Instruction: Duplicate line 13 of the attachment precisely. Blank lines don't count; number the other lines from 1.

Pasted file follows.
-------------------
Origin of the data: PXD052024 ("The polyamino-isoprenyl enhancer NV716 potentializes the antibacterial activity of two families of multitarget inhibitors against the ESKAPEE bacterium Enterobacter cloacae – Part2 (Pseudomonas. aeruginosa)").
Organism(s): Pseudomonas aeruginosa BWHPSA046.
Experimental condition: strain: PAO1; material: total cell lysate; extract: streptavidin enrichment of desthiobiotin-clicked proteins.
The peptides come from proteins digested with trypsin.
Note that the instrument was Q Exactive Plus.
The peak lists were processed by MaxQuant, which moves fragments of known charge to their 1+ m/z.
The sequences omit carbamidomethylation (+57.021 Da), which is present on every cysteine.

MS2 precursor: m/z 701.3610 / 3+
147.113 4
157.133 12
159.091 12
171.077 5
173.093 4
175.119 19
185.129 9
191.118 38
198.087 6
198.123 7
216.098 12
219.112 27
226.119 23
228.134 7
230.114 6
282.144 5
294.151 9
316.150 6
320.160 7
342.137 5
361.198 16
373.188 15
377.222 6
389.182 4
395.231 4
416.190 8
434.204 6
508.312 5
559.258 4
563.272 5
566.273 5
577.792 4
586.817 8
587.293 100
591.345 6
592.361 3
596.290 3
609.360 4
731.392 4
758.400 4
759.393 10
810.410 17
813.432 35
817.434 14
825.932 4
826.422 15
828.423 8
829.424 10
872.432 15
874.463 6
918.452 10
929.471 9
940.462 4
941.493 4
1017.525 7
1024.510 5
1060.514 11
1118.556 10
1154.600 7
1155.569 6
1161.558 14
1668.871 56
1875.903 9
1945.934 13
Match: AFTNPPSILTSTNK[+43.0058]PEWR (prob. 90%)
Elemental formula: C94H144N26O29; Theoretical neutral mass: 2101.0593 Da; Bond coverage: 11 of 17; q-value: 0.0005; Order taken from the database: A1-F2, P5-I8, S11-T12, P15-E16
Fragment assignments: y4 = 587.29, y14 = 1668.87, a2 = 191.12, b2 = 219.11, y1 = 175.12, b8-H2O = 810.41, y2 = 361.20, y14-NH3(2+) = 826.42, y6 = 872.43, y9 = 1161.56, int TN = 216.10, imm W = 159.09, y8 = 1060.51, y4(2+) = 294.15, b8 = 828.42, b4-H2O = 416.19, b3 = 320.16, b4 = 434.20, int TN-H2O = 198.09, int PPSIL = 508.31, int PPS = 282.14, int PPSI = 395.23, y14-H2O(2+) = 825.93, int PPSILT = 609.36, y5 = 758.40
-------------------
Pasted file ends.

173.093 4